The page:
Yuki Tsunoda believes his quick progression through the junior categories has helped in adapting to Formula 1 machinery amid the relative lack of pre-season testing.
Tsunoda took the Japanese Formula 4 title in 2018 and spent only a year apiece in Formula 3 and Formula 2 – where track time is limited – before being signed by AlphaTauri.
Tsunoda therefore steps up to Formula 1 having raced across the FIA’s four levels of the single-seater pyramid in as many years.
But rather than lament the lack of available track time Tsunoda believes it has enabled him to be more efficient in understanding the nuances of different cars.
“Two years ago it was the first time I came to Europe, for Formula 3, so most of the tracks were first time for me, the Formula 1 tracks,” said Tsunoda, who was second-fastest in winter testing.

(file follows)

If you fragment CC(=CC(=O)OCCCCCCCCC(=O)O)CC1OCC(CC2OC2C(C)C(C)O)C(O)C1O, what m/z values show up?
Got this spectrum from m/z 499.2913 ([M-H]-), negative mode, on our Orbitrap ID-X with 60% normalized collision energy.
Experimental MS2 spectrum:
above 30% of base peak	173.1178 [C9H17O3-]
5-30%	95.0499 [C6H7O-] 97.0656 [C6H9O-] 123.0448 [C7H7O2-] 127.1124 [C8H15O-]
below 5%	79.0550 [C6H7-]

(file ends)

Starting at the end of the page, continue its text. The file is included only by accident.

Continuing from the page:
“There was just one free practice and then it was straight into qualifying, you have to perform well and then try to get some points in the race.
“At the beginning of the season in Formula 3 I struggled a bit to adapt to the tracks as soon as possible and couldn’t focus as much on the car set-up and also on my driving style.
“But that hard situation made it better for adapting well to Formula 2, that experience was really useful.
“Also these two years, Formula 3, Formula 2, adapting to the cars, the experience, have been really useful for my move to Formula 1, especially for the beginning of the season, so definitely that helps.”
Tsunoda will be Formula 1’s first Japanese representative since 2014, when Kamui Kobayashi raced for Caterham, and he says he has been buoyed by the support he has received back home.
“I’ve been getting a lot of messages from Japanese fans, especially through social media,” he said.
“I already know how they are reacting to me being in Formula 1, especially as there was no Japanese driver in Formula 1 for the last seven years.
“They’re definitively excited, I’m excited as well, so I’m especially looking forward to get to Suzuka this year, to drive in front of the Japanese fans.”